Things To Consider When Hiring A Nanny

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Any parent would agree that there is nothing more valuable to them than their children. Hiring a child care provider is a major step and one where parents want to take every precaution carefully. Most nannies are loving professionals who will genuinely care about the safety and well-being of your child or children. Still, there is no such thing as being too careful about the person you leave in charge of caring for your children.

This guide to hiring a nanny will cover the fundamentals in making a wise and informed decision.

1.       Decide what you need before you start the process. Do you need a live-in or live-out nanny? Do you need someone with specialized experiences, such as caring for a child with special needs? Do you need someone who will work to educate your children, or do you strictly need childcare?

2.       Decide whether you want to hire independently or use an agency. A reputable agency has the resources to do extensive background checks, or you can conduct your own at https://crbdirect.org.uk/, and they add a layer of protection as they are responsible for the nanny’s actions. Many agencies offer training for nannies on things such as CPR, child safety, and early childhood education.

However, agencies get their cut of your budget as well, meaning the nanny costs more. There are no reliable statistics that hiring a nanny through an agency offers any advantage in the quality of care.

3.       If you proceed without an agency, you will need to post the job. Some websites specialize in matching nannies and au pairs with families, or you can rely on word of mouth referrals.

4.       Do your research about what nannies in your area are being paid, and don’t forget to budget for taxes, bonuses, food, and activities.

5.       Interviewing candidates will be the most challenging part of the process. Start with your five strongest candidates and set up an informal interview outside your home and somewhere like a coffee shop.

Ask detailed questions, pay attention to the questions the candidate asks about you and your children. If you feel a sense of rapport, and no red flags, then invite the candidate to another interview at your home.

During the at-home interview, explain in detail how your household runs, and what they will be expected to contribute. Introduce the candidate to the child or children, and suggest that they spend an hour or so together.

This part of the process may seem stiff and a bit uncomfortable, but you need to get a sense of how your children will respond to the nanny and how she responds to them. Does it seem fake and forced, or does the nanny have a natural affinity with the kids?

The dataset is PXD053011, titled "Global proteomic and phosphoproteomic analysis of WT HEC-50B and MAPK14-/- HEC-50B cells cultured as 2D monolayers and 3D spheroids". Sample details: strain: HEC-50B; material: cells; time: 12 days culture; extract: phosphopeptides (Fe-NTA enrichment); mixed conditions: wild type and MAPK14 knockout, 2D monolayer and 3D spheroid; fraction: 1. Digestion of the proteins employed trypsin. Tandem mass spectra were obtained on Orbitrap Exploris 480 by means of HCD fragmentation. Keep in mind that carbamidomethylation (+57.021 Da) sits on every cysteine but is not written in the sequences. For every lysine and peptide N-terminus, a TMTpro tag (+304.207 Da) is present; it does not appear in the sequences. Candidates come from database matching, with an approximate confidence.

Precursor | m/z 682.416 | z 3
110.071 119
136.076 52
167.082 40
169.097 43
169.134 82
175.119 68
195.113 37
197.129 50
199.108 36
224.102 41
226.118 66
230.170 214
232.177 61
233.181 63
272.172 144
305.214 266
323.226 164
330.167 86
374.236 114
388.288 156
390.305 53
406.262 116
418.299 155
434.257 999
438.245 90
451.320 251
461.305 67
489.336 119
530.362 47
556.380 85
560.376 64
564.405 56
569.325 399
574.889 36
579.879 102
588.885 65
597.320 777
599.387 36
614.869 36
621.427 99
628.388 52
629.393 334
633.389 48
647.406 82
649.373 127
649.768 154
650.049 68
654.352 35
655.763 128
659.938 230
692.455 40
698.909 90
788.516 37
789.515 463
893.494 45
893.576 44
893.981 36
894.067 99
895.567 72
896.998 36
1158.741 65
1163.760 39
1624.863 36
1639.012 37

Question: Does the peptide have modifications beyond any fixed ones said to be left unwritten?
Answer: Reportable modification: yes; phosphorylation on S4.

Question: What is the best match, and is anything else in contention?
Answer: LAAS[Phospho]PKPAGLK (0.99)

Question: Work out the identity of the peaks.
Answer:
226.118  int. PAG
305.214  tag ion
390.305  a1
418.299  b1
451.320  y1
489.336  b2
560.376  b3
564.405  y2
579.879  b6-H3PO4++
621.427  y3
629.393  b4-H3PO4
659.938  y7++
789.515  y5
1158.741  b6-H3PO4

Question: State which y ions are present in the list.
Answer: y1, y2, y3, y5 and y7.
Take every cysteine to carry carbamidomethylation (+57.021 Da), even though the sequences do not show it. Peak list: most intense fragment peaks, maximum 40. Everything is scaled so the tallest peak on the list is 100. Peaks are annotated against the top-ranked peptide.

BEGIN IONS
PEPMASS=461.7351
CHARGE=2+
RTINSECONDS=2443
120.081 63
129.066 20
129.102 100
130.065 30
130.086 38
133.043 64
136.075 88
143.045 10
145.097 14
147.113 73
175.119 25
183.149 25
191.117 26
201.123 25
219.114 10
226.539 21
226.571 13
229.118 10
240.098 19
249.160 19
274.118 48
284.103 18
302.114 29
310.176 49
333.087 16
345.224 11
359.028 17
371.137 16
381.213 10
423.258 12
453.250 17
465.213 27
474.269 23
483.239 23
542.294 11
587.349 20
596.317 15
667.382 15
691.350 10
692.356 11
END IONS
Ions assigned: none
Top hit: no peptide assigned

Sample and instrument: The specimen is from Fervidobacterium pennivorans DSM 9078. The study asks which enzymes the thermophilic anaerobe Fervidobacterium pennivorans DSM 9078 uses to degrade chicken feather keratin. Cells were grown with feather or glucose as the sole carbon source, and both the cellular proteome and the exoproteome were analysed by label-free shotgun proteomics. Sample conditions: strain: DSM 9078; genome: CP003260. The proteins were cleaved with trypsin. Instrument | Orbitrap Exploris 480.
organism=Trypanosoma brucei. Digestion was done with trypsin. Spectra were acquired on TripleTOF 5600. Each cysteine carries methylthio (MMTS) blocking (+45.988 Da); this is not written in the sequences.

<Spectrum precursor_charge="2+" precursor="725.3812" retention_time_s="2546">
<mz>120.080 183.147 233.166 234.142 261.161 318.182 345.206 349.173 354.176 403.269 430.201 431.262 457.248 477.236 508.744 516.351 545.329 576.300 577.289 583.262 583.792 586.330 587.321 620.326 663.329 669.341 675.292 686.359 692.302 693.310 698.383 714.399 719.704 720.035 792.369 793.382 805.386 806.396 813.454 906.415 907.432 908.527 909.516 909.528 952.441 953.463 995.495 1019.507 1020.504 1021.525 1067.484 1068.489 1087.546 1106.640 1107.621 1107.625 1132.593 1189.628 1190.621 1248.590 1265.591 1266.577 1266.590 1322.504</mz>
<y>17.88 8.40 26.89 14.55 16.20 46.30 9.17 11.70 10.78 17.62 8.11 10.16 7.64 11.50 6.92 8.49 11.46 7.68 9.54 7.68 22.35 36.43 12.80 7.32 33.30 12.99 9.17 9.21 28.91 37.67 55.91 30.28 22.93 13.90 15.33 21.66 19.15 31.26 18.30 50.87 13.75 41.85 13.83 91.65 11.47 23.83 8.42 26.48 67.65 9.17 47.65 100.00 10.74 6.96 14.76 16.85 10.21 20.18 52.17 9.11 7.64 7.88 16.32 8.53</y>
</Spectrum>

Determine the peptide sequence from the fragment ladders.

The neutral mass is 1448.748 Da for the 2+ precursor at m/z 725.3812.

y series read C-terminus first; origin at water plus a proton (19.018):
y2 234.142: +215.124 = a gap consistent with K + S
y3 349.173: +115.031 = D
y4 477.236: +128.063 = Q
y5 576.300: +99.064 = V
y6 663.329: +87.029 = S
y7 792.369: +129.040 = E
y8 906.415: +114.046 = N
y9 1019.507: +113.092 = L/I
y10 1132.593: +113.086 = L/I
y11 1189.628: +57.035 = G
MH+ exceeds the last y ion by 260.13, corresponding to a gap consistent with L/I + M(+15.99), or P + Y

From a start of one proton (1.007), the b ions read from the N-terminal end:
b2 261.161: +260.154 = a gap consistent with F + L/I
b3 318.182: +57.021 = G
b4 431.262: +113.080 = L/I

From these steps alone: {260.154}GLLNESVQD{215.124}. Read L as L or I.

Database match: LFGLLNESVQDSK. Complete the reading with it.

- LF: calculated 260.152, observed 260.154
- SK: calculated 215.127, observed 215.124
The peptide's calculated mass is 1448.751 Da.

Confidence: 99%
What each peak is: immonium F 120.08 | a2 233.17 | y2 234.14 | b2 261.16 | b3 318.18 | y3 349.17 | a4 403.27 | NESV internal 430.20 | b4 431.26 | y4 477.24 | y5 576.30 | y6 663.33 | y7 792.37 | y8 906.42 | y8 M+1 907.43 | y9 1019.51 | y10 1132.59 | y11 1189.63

6.       You should select two or three of the strongest candidates, and proceed to reference checks. The nanny should be able to provide a minimum of three of other families where she has worked as a nanny, or been involved in the day to day care of children.  If the person is new to being a nanny, the references may be a bit more complicated, but look for alternative sources. Did the work at a nursery for their church, babysit extensively, or have an educational background in childhood development?

7.       Do a background check. No matter how glowing the references, or even if the nanny is someone you know personally, do not skip this step. Make sure the type of background check you are doing is sufficient to catch anything you would want to know.

8.       Verify social security card or green card, and fill out an I-9 form.

9.       Have the nanny fill out a nanny contract. The contract should specify everything that is expected of the nanny and what she can expect from you. Detail the duties that she agrees to do, and the compensation offered hours, benefits, and how extra responsibilities will be handled and compensated.

10.   Initiate a trial period of two weeks. Make it clear that this is for the nanny’s benefit as well as yours. Two weeks should be long enough to get a sense of how well they are bonding with your child or children, as well as giving the nanny a chance to decide if she is a good fit for the household.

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